Court lets Vatican-sex abuse lawsuit move forward
The high court Monday refused to hear an appeal from the Vatican, a decision that allows the lawsuit to move forward. No one has ever successfully sued the Vatican over sex abuse by clergy.
Sovereign immunity laws hold that a sovereign state — including the Vatican — is generally immune from lawsuits. The U.S. has had diplomatic relations with the Holy See since 1984.
The original lawsuit, John V. Doe v. Holy See, was filed in 2002 by a Seattle-area man who says the priest, the Rev. Andrew Roman, repeatedly molested him in the late 1960s.
The plaintiff contends the Vatican conspired with the Archdiocese of Portland and other parties to protect the priest by moving him from Ireland to Chicago to Portland.
The U.S. attorney representing the Vatican wanted the federal courts to throw out the lawsuit, basing his argument largely on sovereign immunity.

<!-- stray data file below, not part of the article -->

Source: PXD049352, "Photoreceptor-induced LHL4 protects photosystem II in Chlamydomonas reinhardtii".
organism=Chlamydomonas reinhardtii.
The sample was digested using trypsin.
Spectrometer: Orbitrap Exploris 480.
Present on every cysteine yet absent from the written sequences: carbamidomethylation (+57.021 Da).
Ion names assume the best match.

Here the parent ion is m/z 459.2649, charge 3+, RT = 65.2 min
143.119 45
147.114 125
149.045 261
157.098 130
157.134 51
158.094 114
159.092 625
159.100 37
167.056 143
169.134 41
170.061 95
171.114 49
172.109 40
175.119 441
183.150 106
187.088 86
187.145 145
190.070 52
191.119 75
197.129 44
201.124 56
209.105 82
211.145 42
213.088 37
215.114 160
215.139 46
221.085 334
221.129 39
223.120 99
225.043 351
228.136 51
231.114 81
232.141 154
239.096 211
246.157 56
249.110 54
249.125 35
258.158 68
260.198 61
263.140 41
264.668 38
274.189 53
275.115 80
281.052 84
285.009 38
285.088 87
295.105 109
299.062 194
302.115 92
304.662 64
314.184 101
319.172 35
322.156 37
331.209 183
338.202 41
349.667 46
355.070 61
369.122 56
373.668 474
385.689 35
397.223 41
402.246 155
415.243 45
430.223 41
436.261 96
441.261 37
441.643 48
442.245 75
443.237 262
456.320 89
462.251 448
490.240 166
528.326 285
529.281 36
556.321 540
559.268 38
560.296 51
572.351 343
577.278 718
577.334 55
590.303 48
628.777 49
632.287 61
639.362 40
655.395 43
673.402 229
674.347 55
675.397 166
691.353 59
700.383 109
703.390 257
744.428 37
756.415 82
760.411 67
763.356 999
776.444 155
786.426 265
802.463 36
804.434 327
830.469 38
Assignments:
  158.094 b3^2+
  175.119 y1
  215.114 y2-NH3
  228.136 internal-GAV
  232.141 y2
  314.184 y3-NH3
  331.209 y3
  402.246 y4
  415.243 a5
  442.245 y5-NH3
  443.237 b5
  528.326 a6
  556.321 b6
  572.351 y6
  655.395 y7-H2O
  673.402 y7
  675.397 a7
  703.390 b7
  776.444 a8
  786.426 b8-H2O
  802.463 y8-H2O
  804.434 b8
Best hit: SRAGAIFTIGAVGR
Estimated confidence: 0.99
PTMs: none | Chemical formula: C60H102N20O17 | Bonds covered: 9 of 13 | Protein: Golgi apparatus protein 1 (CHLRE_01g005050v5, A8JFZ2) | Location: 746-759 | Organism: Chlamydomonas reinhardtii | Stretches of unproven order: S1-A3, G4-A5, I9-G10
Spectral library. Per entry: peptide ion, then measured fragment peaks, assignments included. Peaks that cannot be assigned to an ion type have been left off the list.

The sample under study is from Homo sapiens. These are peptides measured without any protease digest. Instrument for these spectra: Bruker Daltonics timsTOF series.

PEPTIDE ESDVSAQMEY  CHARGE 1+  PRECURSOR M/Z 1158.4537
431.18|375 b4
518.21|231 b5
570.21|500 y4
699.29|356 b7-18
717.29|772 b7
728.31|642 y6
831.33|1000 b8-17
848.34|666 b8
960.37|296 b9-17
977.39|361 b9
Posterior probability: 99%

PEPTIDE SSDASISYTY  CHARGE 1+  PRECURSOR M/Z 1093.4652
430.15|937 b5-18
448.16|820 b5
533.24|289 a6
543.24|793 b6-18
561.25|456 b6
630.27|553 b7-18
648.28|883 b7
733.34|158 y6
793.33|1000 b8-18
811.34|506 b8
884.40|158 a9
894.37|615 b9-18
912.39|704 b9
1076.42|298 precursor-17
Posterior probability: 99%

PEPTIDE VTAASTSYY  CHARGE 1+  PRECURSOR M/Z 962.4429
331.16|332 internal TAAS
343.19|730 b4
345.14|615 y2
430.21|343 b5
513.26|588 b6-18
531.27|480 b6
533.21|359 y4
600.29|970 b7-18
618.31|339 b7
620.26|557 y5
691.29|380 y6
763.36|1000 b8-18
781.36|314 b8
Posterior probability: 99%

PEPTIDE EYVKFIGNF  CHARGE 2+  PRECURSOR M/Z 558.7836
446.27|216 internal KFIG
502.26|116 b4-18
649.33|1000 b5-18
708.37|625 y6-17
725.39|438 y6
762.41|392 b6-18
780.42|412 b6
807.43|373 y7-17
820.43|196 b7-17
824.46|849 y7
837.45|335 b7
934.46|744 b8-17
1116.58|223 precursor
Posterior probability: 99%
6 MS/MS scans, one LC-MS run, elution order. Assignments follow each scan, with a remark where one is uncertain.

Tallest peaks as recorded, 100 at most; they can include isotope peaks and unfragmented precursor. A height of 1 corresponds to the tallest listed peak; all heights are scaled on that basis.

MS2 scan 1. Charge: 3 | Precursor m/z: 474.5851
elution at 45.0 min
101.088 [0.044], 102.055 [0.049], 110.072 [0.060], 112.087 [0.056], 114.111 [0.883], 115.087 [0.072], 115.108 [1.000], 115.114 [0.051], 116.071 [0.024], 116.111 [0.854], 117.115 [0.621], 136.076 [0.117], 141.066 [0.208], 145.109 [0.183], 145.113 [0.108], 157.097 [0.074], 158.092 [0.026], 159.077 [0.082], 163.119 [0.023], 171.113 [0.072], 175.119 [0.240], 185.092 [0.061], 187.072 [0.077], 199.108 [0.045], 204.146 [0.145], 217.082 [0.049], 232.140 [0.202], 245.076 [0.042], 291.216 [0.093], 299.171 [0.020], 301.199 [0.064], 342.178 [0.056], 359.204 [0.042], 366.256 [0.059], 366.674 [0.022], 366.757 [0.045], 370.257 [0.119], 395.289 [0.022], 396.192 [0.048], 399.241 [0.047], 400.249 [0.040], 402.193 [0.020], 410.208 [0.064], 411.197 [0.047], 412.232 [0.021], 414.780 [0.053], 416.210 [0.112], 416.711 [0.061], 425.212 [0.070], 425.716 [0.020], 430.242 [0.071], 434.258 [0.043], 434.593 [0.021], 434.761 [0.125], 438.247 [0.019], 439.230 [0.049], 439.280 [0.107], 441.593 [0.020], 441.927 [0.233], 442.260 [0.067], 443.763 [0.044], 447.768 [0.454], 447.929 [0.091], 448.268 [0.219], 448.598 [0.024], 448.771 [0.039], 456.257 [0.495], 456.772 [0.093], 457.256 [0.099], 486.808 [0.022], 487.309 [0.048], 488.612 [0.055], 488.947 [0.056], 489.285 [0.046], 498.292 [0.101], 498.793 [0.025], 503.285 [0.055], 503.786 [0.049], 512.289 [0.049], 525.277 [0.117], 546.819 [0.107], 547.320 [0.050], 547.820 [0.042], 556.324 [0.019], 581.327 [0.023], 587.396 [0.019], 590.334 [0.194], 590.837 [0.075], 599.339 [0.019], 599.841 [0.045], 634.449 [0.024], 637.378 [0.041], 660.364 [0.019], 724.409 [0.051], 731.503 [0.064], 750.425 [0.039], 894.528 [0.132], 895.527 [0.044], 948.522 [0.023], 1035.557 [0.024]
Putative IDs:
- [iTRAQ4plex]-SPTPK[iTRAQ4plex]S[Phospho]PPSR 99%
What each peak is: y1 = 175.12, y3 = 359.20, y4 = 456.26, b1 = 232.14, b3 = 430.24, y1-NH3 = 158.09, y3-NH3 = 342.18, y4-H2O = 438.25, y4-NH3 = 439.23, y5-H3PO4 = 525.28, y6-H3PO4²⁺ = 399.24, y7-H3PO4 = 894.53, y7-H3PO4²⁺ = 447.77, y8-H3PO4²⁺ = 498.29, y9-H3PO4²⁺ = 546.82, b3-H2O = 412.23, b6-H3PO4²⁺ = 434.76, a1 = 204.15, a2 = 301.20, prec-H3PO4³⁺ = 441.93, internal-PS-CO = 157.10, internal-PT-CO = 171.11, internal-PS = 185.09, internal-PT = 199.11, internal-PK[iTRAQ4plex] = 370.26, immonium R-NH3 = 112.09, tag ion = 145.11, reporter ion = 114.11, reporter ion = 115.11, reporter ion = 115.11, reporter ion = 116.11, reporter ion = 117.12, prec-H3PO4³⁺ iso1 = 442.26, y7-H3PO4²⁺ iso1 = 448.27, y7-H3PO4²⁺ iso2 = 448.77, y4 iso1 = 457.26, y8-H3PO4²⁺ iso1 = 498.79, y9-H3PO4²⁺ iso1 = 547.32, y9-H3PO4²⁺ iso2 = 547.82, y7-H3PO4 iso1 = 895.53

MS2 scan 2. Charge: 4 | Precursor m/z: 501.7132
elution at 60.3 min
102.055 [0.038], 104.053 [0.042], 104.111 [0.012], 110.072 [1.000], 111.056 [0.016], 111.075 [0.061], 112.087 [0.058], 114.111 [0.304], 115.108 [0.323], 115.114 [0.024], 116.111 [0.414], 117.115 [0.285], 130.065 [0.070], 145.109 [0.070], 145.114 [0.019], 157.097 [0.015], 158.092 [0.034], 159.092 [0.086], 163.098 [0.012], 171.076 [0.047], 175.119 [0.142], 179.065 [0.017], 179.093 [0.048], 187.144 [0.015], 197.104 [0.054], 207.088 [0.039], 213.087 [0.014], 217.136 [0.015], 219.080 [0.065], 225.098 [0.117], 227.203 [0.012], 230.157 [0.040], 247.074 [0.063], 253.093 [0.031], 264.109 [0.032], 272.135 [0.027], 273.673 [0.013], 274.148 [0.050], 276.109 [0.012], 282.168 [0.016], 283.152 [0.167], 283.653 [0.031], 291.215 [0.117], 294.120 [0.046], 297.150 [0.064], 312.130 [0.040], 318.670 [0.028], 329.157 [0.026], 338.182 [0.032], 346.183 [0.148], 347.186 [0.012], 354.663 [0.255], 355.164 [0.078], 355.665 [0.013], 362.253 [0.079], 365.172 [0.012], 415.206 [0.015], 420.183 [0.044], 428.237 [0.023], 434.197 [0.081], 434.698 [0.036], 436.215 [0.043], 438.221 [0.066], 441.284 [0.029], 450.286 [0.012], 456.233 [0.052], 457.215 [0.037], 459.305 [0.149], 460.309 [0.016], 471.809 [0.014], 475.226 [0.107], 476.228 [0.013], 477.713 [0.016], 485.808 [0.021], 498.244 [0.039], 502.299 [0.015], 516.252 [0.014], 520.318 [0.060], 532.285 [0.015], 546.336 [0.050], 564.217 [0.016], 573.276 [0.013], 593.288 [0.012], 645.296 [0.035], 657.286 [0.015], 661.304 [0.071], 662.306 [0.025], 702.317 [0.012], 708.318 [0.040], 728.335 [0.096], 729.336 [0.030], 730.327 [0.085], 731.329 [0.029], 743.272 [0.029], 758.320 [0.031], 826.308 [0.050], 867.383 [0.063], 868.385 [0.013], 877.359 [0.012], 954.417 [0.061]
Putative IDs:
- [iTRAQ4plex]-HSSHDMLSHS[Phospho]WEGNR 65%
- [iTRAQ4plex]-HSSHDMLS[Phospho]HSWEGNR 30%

But lower federal courts have ruled in this case that there could be an exception to the Foreign Sovereign Immunity Act.
A judge ruled there was enough of a connection between the Holy See and Ronan for him to be considered a Vatican employee under Oregon law, and that ruling was upheld by the 9th U.S. Circuit Court of Appeals. The Vatican has argued that it is not responsible for the actions of individual priests in dioceses.
According to the lawsuit, Ronan began abusing boys in the mid-1950s as a priest in the Archdiocese of Armagh, Ireland. He was transferred to Chicago, where he admitted abusing three boys at St. Philip's High School.
Ronan was later moved to St. Albert's Church in Portland, Ore., where he was accused of abusing the person who filed the lawsuit now under appeal. Ronan died in 1992.
A separate lawsuit filed in Louisville, Ky., and still in the courts, contends the Vatican is responsible for U.S. bishops who failed to stop priests from molesting children.